February 5, 2015

More than 100 firefighters died while on duty in 2013, according to the Federal Emergency Management Agency. So replacing human firefighters with robots makes lots of sense — and that’s exactly what scientists at Virginia Tech, along with the U.S. Navy, are trying to do with SAFFiR, short for Shipboard Autonomous Firefighting Robot.

SAFFiR is meant to put out fires in one of the places where they’re most dangerous: Sea-going vessels. The five-foot-ten-inches, 143 pound robot has a sensor array that lets it see through thick smoke to detect fires. Then, with help from a human at the controls, the robot can manipulate a fire hose to extinguish the flames.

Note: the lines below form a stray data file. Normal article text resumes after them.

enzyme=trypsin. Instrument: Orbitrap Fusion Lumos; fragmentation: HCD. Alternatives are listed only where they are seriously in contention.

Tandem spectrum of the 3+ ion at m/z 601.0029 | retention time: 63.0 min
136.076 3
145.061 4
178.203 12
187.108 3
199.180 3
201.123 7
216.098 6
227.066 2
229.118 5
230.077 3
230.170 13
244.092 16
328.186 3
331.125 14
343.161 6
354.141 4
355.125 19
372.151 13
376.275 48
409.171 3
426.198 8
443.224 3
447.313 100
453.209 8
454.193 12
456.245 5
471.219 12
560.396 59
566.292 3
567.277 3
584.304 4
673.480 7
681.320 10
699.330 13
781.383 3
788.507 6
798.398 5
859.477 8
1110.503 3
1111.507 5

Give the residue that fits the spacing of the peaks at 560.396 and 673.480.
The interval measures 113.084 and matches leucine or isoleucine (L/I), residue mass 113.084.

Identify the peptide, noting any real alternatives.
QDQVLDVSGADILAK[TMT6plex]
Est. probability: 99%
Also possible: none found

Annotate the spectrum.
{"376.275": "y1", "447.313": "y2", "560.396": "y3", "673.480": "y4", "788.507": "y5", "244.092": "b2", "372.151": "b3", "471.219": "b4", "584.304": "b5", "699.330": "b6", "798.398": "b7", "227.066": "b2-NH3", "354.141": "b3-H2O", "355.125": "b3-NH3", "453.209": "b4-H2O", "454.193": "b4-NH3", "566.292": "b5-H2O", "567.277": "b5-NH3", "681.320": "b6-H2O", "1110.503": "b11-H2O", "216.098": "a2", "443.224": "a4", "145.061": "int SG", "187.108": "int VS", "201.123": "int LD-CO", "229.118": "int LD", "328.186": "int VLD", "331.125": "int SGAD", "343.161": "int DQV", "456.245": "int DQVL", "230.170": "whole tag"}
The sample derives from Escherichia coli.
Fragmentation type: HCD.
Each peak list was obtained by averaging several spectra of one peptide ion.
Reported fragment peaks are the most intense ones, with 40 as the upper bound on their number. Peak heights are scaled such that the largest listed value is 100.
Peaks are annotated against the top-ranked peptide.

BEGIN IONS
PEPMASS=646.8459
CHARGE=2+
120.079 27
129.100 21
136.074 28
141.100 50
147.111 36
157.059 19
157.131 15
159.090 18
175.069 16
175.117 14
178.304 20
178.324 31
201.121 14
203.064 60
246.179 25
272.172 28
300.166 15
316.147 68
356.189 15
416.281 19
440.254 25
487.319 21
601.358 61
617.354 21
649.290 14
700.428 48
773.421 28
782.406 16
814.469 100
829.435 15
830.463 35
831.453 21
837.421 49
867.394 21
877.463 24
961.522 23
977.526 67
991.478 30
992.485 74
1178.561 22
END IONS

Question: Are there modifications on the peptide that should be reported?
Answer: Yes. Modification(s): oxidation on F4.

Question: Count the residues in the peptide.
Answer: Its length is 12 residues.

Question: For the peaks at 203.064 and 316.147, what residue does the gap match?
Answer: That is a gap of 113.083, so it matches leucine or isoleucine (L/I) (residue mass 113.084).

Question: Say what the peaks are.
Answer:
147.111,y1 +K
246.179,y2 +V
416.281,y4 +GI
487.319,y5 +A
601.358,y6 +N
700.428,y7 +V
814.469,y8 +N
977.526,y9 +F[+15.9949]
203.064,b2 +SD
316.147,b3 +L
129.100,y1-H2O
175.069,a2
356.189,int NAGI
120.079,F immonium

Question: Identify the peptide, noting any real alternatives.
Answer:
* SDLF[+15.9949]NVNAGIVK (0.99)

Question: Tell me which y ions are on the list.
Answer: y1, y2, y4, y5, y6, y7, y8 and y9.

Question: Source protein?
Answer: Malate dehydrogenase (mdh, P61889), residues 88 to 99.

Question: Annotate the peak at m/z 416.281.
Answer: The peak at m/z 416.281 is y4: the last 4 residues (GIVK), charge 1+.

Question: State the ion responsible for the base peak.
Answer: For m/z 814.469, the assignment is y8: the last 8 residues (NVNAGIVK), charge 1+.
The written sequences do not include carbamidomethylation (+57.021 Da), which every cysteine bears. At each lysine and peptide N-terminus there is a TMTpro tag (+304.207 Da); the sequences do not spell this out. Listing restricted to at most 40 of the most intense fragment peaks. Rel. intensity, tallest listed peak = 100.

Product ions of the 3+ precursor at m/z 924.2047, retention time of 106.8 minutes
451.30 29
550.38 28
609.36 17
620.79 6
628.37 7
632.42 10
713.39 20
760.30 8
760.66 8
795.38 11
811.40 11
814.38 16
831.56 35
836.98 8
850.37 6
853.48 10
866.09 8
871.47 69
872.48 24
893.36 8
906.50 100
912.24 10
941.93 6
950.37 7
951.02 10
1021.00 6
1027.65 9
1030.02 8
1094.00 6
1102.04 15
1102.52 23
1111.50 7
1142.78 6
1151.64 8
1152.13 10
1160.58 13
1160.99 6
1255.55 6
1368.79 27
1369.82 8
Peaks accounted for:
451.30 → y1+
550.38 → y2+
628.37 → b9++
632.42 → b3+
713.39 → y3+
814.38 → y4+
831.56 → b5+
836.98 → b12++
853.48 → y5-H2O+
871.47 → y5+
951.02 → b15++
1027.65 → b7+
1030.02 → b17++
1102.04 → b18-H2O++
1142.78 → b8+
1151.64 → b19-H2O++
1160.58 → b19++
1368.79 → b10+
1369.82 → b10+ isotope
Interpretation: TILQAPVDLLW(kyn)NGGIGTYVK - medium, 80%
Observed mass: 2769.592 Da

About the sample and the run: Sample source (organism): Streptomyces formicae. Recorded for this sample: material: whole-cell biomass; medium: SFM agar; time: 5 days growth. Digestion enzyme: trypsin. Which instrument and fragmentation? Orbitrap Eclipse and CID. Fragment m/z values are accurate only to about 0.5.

“We set out to build and demonstrate a humanoid capable of mobility aboard a ship, manipulating doors and fire hoses, and equipped with sensors to see and navigate through smoke,” said Dr. Thomas McKenna, Office of Naval Research program manager for human-robot interaction and cognitive neuroscience, in a Navy press release Wednesday. “The long-term goal is to keep sailors from the danger of direct exposure to fire.”

Watch footage of SAFFiR’s first on-ship test aboard the USS Shadwell above.

Write to Alex Fitzpatrick at alex.fitzpatrick@time.com.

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